You may want a guardian to be appointed for your family member or loved one who has been experiencing memory loss and/or whose decision-making process has been impaired. It’s difficult to see this happen to someone you love, and you may be struggling with how to find the best way to help them. A declaration of incompetence is required for a guardian to be appointed, and determining if someone is at the point of being incompetent to make their own decisions is a complicated process.
When someone becomes unable to make decisions for themself, the court may appoint a “guardian” or “conservator” to make decisions for this person. A guardian is only appointed if a power of attorney or another less restrictive alternative is not in place or is not working.
The standard for being deemed in need of a guardian varies between states, and depending on the state, the standards for a complete guardianship vs. a conservatorship only over finances may be different. In general, someone is determined to require guardianship when they show a lack of capacity to make responsible decisions or decisions in their best interests.
The court typically considers many factors in determining the need for a guardian or conservator, including:
- One’s comprehension of important medical or financial information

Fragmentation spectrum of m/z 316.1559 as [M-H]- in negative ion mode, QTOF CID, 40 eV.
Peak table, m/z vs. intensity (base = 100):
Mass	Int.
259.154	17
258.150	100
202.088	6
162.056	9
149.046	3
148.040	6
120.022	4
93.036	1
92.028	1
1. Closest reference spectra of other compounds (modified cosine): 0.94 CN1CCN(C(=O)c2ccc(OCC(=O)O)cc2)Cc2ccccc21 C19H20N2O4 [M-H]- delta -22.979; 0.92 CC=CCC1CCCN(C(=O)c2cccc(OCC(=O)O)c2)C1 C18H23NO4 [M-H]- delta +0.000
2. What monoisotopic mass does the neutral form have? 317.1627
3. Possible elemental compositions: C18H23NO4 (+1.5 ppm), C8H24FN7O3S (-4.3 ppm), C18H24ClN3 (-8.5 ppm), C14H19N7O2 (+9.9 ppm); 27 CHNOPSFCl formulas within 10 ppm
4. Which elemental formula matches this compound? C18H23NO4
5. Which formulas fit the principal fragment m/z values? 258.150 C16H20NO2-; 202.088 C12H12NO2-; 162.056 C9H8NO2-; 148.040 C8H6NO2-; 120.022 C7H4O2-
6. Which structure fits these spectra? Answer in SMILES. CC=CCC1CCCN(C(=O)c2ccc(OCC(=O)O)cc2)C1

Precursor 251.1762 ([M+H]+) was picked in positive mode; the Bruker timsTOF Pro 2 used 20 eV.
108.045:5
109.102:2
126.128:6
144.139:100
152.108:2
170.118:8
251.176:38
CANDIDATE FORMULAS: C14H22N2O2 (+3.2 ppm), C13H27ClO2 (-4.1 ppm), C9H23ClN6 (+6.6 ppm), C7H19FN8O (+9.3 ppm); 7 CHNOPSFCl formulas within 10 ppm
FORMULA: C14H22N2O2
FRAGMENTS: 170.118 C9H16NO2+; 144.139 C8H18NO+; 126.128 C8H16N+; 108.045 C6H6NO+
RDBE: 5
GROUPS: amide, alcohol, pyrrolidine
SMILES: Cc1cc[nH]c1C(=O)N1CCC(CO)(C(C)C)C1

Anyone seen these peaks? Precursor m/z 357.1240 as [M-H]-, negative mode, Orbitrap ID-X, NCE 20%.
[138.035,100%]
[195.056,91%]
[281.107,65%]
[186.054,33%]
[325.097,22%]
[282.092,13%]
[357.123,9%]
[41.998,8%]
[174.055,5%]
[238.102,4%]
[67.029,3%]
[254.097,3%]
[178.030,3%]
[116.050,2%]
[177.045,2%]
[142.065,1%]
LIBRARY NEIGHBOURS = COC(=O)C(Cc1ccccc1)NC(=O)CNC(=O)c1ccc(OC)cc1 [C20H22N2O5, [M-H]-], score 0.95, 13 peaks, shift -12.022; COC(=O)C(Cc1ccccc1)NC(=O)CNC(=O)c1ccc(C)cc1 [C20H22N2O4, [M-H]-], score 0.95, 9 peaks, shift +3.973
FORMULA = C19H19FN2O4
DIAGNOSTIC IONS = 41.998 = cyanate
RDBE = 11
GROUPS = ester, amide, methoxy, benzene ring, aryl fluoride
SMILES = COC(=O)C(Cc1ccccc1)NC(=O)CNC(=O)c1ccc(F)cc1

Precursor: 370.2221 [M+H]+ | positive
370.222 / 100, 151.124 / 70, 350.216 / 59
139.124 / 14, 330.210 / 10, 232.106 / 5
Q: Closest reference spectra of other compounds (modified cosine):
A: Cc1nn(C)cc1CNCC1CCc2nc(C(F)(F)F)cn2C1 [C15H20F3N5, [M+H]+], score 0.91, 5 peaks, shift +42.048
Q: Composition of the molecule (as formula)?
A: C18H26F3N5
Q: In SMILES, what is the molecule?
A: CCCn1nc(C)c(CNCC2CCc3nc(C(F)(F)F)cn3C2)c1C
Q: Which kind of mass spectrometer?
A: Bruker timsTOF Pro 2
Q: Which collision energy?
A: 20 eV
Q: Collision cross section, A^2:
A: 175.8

- A person’s understanding of the importance of medical and financial decisions as well as the effect of those decisions
- Someone’s ability to make reasonable decisions using information available to them
- One’s capacity to communicate decisions consistently
- A person’s ability to maintain a safe environment
A loved one can’t be declared incompetent just because they are making decisions that are irresponsible or unwise, but only if it’s determined that they lack the capacity to make sound decisions. If a loved one is simply spending money in a way that seems odd, they may not be declared incompetent in this case. Additionally, a developmental disability or mental illness is not by itself a basis for declaring someone incompetent.
Finally, the standard for if someone is legally incompetent to care for themselves may be different from the standard for having the capacity to make legal decisions. For a legal instrument to be executed properly, the individual signing the document needs to have sufficient mental “capacity” to understand that document’s implications.
For help with your estate planning or elder law needs, contact us at Wilson and Wilson Estate Planning and Elder Law, LLC at 708 482 7090 for our main office in LaGrange, Illinois or at 847 656 8958 for our Northbrook, Illinois office.